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Report on Copahue (Chile-Argentina) — 2 January-8 January 2013


Smithsonian Institution / US Geological Survey
Weekly Volcanic Activity Report, 2 January-8 January 2013
Managing Editor: Sally Sennert.

Please cite this report as:

Global Volcanism Program, 2013. Report on Copahue (Chile-Argentina) (Sennert, S, ed.). Weekly Volcanic Activity Report, 2 January-8 January 2013. Smithsonian Institution and US Geological Survey.

Weekly Report (2 January-8 January 2013)



37.856°S, 71.183°W; summit elev. 2953 m

All times are local (unless otherwise noted)

OVDAS-SERNAGEOMIN reported that seismicity at Copahue during 31 December, and 2 and 4-5 January indicated magma movement focused at 4 km below the crater and moving to shallower depths. On 5 January seismicity increased as well as gray emissions observed with a web camera. The Alert Level was raised to Orange. Incandescence on the crater was noted during 5-6 January, and plumes rose 200 m above the crater and drifted E during 5-7 January.

Based on analysis of satellite imagery, the Buenos Aires VAAC reported that on 2 January a diffuse gas-and-ash plume drifted 93 km NE and E. During 2-3 January web cameras near the volcano recorded steam-and-gas plumes drifting E and dissipating near the summit.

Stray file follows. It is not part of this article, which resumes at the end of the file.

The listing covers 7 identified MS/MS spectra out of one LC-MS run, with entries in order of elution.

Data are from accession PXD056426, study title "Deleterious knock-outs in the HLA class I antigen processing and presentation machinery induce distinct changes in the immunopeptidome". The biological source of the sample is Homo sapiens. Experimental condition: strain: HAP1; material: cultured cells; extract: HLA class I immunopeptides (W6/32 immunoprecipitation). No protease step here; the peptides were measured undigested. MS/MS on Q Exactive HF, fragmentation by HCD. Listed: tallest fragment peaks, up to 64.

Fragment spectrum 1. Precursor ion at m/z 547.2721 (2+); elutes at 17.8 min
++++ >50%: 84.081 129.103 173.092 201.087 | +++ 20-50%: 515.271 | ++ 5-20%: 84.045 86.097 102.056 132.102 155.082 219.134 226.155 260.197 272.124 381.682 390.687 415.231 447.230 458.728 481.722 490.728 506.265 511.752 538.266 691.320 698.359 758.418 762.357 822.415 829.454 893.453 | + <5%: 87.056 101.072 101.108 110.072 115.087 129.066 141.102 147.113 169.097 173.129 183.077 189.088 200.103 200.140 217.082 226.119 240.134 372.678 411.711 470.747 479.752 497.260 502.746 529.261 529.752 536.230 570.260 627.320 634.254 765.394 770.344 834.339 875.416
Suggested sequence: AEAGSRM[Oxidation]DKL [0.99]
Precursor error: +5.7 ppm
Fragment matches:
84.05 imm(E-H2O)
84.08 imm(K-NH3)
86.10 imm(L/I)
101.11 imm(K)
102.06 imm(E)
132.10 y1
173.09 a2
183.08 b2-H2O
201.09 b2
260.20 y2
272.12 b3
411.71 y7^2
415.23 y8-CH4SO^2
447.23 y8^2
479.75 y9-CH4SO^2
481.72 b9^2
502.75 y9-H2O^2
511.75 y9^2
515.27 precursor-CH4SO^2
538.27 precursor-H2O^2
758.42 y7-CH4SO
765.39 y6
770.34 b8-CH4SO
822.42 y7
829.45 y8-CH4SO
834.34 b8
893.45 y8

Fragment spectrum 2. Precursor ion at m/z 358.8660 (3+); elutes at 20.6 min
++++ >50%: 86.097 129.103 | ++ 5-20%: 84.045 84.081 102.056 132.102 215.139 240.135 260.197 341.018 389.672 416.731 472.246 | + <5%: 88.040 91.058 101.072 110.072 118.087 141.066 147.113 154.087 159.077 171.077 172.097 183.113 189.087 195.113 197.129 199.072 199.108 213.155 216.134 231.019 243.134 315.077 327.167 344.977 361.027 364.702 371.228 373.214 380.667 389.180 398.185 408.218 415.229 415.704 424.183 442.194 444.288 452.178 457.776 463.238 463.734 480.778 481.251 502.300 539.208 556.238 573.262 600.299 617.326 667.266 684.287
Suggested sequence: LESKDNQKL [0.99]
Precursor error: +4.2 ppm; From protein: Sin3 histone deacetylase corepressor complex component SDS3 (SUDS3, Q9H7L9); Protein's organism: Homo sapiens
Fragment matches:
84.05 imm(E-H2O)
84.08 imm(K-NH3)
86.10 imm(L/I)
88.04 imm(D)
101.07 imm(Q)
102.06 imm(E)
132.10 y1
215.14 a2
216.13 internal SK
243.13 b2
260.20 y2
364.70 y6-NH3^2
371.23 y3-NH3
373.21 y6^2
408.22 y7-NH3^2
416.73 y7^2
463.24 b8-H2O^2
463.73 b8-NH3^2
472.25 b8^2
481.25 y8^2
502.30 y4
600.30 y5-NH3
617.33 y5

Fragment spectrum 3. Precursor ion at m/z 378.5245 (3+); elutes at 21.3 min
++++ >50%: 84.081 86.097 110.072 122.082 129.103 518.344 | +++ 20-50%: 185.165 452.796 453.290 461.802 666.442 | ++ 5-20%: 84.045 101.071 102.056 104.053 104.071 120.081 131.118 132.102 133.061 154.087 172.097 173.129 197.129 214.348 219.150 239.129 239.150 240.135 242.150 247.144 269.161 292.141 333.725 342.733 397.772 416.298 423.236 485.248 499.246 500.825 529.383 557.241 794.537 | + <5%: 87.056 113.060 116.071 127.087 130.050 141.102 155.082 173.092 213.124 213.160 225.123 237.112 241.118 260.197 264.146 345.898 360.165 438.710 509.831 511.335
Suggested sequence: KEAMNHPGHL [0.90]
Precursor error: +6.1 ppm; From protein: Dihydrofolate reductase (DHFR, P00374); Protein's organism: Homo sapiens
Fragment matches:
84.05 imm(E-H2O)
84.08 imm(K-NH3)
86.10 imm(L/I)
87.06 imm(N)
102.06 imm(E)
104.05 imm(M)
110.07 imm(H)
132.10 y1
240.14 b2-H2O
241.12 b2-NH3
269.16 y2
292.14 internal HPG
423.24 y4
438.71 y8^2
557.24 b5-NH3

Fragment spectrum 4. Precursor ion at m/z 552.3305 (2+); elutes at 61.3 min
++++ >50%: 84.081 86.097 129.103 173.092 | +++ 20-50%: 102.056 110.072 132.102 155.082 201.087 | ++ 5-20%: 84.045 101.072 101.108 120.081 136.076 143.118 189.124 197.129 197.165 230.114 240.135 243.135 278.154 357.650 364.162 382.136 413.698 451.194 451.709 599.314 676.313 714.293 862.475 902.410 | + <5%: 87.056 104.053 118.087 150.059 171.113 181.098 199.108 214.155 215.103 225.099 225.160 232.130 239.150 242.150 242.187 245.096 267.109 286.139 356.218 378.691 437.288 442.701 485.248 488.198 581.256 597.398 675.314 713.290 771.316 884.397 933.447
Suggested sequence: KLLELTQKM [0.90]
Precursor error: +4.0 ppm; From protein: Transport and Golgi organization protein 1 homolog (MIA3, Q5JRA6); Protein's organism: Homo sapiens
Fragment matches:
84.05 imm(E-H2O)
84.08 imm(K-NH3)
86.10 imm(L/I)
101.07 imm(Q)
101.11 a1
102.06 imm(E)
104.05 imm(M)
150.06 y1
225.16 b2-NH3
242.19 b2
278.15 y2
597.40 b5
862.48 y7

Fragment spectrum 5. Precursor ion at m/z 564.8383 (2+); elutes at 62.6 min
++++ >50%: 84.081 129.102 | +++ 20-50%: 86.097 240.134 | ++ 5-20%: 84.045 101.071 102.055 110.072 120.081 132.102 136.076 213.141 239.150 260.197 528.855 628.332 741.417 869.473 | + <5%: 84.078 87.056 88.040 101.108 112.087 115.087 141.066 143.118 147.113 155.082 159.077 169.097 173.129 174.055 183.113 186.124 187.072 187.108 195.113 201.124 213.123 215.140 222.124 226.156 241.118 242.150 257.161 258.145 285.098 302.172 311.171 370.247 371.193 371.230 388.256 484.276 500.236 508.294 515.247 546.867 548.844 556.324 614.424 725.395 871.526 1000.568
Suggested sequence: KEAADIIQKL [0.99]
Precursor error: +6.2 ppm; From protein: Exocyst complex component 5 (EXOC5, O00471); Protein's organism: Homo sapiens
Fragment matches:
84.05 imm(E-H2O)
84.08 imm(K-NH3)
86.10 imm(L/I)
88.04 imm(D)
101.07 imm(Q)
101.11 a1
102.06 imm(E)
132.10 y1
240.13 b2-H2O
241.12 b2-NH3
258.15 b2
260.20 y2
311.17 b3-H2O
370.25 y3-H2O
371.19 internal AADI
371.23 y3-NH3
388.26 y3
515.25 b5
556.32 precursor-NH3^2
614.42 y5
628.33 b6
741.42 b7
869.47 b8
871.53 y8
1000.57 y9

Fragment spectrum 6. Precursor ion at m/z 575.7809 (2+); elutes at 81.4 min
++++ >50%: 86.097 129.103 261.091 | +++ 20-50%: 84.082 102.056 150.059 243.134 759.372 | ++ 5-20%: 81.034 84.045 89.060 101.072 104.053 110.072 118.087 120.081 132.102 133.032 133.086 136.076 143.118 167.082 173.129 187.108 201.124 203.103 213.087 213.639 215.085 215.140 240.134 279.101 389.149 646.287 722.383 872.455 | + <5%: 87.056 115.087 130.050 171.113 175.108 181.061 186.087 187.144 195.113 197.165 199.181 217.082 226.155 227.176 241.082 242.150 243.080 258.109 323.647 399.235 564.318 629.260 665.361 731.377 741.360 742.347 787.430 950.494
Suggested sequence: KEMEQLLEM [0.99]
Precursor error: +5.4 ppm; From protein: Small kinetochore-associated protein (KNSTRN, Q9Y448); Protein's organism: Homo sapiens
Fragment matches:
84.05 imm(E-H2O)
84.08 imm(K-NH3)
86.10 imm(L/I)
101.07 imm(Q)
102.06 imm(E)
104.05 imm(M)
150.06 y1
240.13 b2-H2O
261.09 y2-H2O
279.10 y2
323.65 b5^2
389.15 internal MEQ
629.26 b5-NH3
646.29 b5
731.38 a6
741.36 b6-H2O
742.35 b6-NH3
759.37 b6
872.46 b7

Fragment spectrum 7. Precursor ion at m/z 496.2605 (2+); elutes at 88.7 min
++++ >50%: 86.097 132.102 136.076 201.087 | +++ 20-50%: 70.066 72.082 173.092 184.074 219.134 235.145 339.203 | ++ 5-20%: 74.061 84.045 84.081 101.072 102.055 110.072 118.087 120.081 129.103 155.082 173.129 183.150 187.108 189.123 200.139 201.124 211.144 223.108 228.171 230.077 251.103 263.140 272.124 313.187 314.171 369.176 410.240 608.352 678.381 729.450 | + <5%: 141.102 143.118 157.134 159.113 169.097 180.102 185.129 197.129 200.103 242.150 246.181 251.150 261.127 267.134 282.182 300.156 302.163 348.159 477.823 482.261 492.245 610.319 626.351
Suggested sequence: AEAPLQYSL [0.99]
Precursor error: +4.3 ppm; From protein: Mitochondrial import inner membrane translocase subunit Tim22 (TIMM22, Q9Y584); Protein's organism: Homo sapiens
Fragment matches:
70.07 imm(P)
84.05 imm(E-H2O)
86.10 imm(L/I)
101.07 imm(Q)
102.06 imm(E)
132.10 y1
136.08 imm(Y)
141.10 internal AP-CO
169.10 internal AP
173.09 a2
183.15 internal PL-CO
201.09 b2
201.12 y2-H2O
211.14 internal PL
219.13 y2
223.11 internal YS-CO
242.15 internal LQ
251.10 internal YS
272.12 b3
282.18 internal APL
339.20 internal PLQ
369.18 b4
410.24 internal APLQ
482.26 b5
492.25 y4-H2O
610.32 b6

Geological Summary. Volcán Copahue is an elongated composite cone constructed along the Chile-Argentina border within the 6.5 x 8.5 km wide Trapa-Trapa caldera that formed between 0.6 and 0.4 million years ago near the NW margin of the 20 x 15 km Pliocene Caviahue (Del Agrio) caldera. The eastern summit crater, part of a 2-km-long, ENE-WSW line of nine craters, contains a briny, acidic 300-m-wide crater lake (also referred to as El Agrio or Del Agrio) and displays intense fumarolic activity. Acidic hot springs occur below the eastern outlet of the crater lake, contributing to the acidity of the Río Agrio, and another geothermal zone is located within Caviahue caldera about 7 km NE of the summit. Infrequent mild-to-moderate explosive eruptions have been recorded since the 18th century. Twentieth-century eruptions from the crater lake have ejected pyroclastic rocks and chilled liquid sulfur fragments.

Sources: Buenos Aires Volcanic Ash Advisory Center (VAAC), Servicio Nacional de Geología y Minería (SERNAGEOMIN)